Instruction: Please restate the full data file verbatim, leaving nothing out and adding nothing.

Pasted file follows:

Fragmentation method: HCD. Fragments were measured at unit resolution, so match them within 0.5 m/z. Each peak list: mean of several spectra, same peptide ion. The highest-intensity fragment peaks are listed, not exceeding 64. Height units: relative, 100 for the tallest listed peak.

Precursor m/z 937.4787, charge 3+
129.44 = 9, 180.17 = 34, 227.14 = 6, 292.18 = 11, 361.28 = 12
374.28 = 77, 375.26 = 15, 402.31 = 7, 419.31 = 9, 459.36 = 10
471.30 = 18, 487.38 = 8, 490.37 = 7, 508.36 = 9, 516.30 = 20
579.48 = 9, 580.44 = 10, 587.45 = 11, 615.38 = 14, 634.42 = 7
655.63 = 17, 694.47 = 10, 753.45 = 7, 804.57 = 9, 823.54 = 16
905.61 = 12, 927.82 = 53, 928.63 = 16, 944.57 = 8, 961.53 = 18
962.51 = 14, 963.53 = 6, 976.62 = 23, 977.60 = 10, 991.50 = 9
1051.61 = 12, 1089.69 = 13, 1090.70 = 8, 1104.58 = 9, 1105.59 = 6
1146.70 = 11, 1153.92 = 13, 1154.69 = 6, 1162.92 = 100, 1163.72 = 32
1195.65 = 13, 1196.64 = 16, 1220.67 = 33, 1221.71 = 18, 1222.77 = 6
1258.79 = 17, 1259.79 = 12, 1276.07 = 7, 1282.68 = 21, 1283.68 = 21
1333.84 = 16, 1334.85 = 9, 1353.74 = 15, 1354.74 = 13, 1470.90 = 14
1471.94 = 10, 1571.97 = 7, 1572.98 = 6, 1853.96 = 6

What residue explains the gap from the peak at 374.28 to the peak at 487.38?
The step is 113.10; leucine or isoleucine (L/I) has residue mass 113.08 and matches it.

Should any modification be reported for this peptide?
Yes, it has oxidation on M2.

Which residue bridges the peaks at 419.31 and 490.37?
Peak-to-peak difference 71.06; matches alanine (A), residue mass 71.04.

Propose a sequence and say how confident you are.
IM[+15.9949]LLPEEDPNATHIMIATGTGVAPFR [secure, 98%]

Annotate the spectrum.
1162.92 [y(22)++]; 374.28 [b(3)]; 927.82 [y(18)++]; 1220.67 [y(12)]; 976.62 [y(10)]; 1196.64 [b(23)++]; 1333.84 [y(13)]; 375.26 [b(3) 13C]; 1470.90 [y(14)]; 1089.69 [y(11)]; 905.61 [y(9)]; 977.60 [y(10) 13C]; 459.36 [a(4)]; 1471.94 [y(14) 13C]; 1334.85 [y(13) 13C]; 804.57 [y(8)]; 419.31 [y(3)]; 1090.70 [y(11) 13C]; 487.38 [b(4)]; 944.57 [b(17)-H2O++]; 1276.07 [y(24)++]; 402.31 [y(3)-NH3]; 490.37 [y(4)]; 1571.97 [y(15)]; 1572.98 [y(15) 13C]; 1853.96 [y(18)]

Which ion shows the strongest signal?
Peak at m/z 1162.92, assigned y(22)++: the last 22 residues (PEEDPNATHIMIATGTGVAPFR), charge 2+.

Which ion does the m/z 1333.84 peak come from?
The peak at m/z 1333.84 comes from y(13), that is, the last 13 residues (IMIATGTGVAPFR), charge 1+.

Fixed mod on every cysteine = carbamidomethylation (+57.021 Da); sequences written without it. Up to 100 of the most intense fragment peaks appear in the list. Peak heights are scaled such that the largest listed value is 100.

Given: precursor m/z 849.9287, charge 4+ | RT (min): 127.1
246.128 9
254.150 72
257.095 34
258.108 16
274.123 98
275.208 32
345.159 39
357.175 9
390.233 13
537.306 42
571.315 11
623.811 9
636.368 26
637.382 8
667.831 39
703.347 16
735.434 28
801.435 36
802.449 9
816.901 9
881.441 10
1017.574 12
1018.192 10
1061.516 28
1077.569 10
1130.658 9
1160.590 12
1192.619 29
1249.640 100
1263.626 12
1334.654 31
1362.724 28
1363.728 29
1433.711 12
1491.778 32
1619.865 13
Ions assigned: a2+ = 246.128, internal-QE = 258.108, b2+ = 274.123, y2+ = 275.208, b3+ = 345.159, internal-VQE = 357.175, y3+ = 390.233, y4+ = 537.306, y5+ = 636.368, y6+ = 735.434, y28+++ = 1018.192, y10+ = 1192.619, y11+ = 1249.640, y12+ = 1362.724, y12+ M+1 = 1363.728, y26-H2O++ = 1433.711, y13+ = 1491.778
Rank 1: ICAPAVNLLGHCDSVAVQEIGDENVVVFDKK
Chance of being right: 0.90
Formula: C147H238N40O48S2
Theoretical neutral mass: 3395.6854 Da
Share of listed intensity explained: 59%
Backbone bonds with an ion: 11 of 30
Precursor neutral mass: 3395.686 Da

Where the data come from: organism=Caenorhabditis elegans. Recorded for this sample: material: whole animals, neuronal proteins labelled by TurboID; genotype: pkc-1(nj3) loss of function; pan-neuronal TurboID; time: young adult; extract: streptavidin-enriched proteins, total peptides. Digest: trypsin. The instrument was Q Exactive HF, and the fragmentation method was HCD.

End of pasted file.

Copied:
Fragmentation method: HCD. Fragments were measured at unit resolution, so match them within 0.5 m/z. Each peak list: mean of several spectra, same peptide ion. The highest-intensity fragment peaks are listed, not exceeding 64. Height units: relative, 100 for the tallest listed peak.

Precursor m/z 937.4787, charge 3+
129.44 = 9, 180.17 = 34, 227.14 = 6, 292.18 = 11, 361.28 = 12
374.28 = 77, 375.26 = 15, 402.31 = 7, 419.31 = 9, 459.36 = 10
471.30 = 18, 487.38 = 8, 490.37 = 7, 508.36 = 9, 516.30 = 20
579.48 = 9, 580.44 = 10, 587.45 = 11, 615.38 = 14, 634.42 = 7
655.63 = 17, 694.47 = 10, 753.45 = 7, 804.57 = 9, 823.54 = 16
905.61 = 12, 927.82 = 53, 928.63 = 16, 944.57 = 8, 961.53 = 18
962.51 = 14, 963.53 = 6, 976.62 = 23, 977.60 = 10, 991.50 = 9
1051.61 = 12, 1089.69 = 13, 1090.70 = 8, 1104.58 = 9, 1105.59 = 6
1146.70 = 11, 1153.92 = 13, 1154.69 = 6, 1162.92 = 100, 1163.72 = 32
1195.65 = 13, 1196.64 = 16, 1220.67 = 33, 1221.71 = 18, 1222.77 = 6
1258.79 = 17, 1259.79 = 12, 1276.07 = 7, 1282.68 = 21, 1283.68 = 21
1333.84 = 16, 1334.85 = 9, 1353.74 = 15, 1354.74 = 13, 1470.90 = 14
1471.94 = 10, 1571.97 = 7, 1572.98 = 6, 1853.96 = 6

What residue explains the gap from the peak at 374.28 to the peak at 487.38?
The step is 113.10; leucine or isoleucine (L/I) has residue mass 113.08 and matches it.

Should any modification be reported for this peptide?
Yes, it has oxidation on M2.

Which residue bridges the peaks at 419.31 and 490.37?
Peak-to-peak difference 71.06; matches alanine (A), residue mass 71.04.

Propose a sequence and say how confident you are.
IM[+15.9949]LLPEEDPNATHIMIATGTGVAPFR [secure, 98%]

Annotate the spectrum.
1162.92 [y(22)++]; 374.28 [b(3)]; 927.82 [y(18)++]; 1220.67 [y(12)]; 976.62 [y(10)]; 1196.64 [b(23)++]; 1333.84 [y(13)]; 375.26 [b(3) 13C]; 1470.90 [y(14)]; 1089.69 [y(11)]; 905.61 [y(9)]; 977.60 [y(10) 13C]; 459.36 [a(4)]; 1471.94 [y(14) 13C]; 1334.85 [y(13) 13C]; 804.57 [y(8)]; 419.31 [y(3)]; 1090.70 [y(11) 13C]; 487.38 [b(4)]; 944.57 [b(17)-H2O++]; 1276.07 [y(24)++]; 402.31 [y(3)-NH3]; 490.37 [y(4)]; 1571.97 [y(15)]; 1572.98 [y(15) 13C]; 1853.96 [y(18)]

Which ion shows the strongest signal?
Peak at m/z 1162.92, assigned y(22)++: the last 22 residues (PEEDPNATHIMIATGTGVAPFR), charge 2+.

Which ion does the m/z 1333.84 peak come from?
The peak at m/z 1333.84 comes from y(13), that is, the last 13 residues (IMIATGTGVAPFR), charge 1+.

Fixed mod on every cysteine = carbamidomethylation (+57.021 Da); sequences written without it. Up to 100 of the most intense fragment peaks appear in the list. Peak heights are scaled such that the largest listed value is 100.

Given: precursor m/z 849.9287, charge 4+ | RT (min): 127.1
246.128 9
254.150 72
257.095 34
258.108 16
274.123 98
275.208 32
345.159 39
357.175 9
390.233 13
537.306 42
571.315 11
623.811 9
636.368 26
637.382 8
667.831 39
703.347 16
735.434 28
801.435 36
802.449 9
816.901 9
881.441 10
1017.574 12
1018.192 10
1061.516 28
1077.569 10
1130.658 9
1160.590 12
1192.619 29
1249.640 100
1263.626 12
1334.654 31
1362.724 28
1363.728 29
1433.711 12
1491.778 32
1619.865 13
Ions assigned: a2+ = 246.128, internal-QE = 258.108, b2+ = 274.123, y2+ = 275.208, b3+ = 345.159, internal-VQE = 357.175, y3+ = 390.233, y4+ = 537.306, y5+ = 636.368, y6+ = 735.434, y28+++ = 1018.192, y10+ = 1192.619, y11+ = 1249.640, y12+ = 1362.724, y12+ M+1 = 1363.728, y26-H2O++ = 1433.711, y13+ = 1491.778
Rank 1: ICAPAVNLLGHCDSVAVQEIGDENVVVFDKK
Chance of being right: 0.90
Formula: C147H238N40O48S2
Theoretical neutral mass: 3395.6854 Da
Share of listed intensity explained: 59%
Backbone bonds with an ion: 11 of 30
Precursor neutral mass: 3395.686 Da

Where the data come from: organism=Caenorhabditis elegans. Recorded for this sample: material: whole animals, neuronal proteins labelled by TurboID; genotype: pkc-1(nj3) loss of function; pan-neuronal TurboID; time: young adult; extract: streptavidin-enriched proteins, total peptides. Digest: trypsin. The instrument was Q Exactive HF, and the fragmentation method was HCD.